#5. A strategic plan fosters a culture of informed decision-making.
Besides ensuring everyone throughout the organization is working toward the same goal(s), developing and executing a strategic plan also positively impacts the organization’s culture by setting a standard by which decisions at the business level are made.
Most strategic goals or objectives should require the input of different departments throughout the organization. This means that leadership will be working across the organization to solicit that input, which demonstrates to the employees that leadership recognizes the need for information and the value of the departmental knowledge and expertise.
In addition to corporate level strategic plans, departments need a strategy for what they will be doing to support the pursuit of these larger goal(s). This process eventually works its way through the culture of the organization to positively impact decision-making at all levels .
#6. A strategic plan increases confidence in the business’ mission, vision, and values.
Before any strategic plan can be developed, the organization (whether for-profit or not-for-profit) must develop its core mission, vision, and values statements to guide its strategic planning.
This is like a strategic plan for your strategic plan. Without it, the goal(s) executives develop will be at the mercy of “shiny-object syndrome,” which can lead to devastating consequences up to bankrupting the organization. To avoid this outcome, the mission, vision, and values must become ingrained in the culture at-large.
Once a full strategic plan is developed and stakeholders see it start to take shape, there will be greater confidence that the organization is fulfilling the purpose for which it was created.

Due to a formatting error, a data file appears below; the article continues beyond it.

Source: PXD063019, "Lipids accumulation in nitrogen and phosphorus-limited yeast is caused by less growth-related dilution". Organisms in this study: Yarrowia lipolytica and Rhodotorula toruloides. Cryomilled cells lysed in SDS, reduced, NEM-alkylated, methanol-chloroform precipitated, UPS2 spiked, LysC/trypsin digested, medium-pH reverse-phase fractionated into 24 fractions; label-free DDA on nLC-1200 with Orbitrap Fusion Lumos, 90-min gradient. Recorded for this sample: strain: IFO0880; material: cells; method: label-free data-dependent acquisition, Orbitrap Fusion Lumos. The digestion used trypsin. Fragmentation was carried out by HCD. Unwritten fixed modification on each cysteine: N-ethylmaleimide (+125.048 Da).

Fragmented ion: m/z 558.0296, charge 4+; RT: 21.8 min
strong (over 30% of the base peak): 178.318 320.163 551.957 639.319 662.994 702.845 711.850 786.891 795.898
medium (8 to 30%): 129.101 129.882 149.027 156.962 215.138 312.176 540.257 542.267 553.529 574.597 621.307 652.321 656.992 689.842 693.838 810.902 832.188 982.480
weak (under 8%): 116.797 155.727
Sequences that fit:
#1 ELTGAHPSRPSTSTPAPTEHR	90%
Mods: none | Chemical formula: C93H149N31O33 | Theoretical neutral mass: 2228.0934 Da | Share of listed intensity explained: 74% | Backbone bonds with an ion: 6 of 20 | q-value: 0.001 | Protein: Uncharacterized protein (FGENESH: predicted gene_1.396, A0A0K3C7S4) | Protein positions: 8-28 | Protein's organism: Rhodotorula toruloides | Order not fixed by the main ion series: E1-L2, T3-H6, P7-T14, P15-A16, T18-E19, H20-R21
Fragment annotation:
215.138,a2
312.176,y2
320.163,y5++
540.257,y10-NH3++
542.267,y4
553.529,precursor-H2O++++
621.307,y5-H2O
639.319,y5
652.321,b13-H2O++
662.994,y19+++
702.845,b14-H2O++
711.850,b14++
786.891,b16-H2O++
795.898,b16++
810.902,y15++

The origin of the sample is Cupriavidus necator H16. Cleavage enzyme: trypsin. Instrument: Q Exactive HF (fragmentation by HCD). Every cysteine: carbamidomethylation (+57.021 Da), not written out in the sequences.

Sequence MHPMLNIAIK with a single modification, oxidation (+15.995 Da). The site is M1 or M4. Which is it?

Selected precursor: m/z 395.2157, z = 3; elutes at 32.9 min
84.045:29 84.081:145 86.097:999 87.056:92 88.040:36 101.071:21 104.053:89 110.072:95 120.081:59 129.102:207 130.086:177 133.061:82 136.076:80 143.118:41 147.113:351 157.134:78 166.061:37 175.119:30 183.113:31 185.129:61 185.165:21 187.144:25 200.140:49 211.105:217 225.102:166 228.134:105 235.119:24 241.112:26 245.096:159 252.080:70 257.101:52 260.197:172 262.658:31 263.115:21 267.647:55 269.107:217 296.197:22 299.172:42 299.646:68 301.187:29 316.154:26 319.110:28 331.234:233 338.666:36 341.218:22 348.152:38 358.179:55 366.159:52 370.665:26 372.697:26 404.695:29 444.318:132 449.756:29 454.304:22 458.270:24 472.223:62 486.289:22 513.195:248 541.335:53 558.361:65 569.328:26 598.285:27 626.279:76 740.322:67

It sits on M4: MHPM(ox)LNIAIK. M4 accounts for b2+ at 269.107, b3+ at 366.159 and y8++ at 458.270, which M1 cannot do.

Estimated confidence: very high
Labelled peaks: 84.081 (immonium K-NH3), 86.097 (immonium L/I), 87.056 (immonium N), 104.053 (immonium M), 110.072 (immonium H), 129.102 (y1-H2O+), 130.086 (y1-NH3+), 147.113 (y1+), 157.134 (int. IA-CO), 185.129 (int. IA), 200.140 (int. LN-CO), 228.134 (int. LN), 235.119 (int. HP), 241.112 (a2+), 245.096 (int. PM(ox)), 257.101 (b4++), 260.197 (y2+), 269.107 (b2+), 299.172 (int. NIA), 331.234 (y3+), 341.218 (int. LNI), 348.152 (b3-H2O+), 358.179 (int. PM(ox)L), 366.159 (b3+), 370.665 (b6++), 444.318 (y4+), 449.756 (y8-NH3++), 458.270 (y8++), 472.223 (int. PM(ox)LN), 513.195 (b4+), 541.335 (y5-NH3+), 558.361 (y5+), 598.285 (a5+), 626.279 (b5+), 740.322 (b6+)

I find it interesting (…and a little distressing, to be honest) that so many companies do not take the time and effort to develop a practical strategic plan. With so many potential landmines out there, from supply chain to changes in customer expectations to potential market disruptions, no organization can afford to just cross its fingers and hope for the best.
Through tools like ERM and others, time and effort will need to be put into developing an informed strategic plan that an organization can use as a blueprint for better serving its target market and ensuring long-term success.
With us heading into the last months of 2023, is your organization excited about developing its strategic plan? …or does it recoil at the thought?
I’m interested in hearing your thoughts about how a strategic plan has helped your organization be more focused and ultimately successful. Leave a comment below or join the conversation on LinkedIn .
And if you’re struggling to develop an actionable strategic plan and feel like a fresh perspective could help you get unstuck, please don’t hesitate to email me directly to schedule some time to discuss your issue(s) and potential solutions.
Featured image courtesy of Jeshoots via Unsplash.com
Additional blog image courtesy of Samuel Agbetunsin via Unsplash.com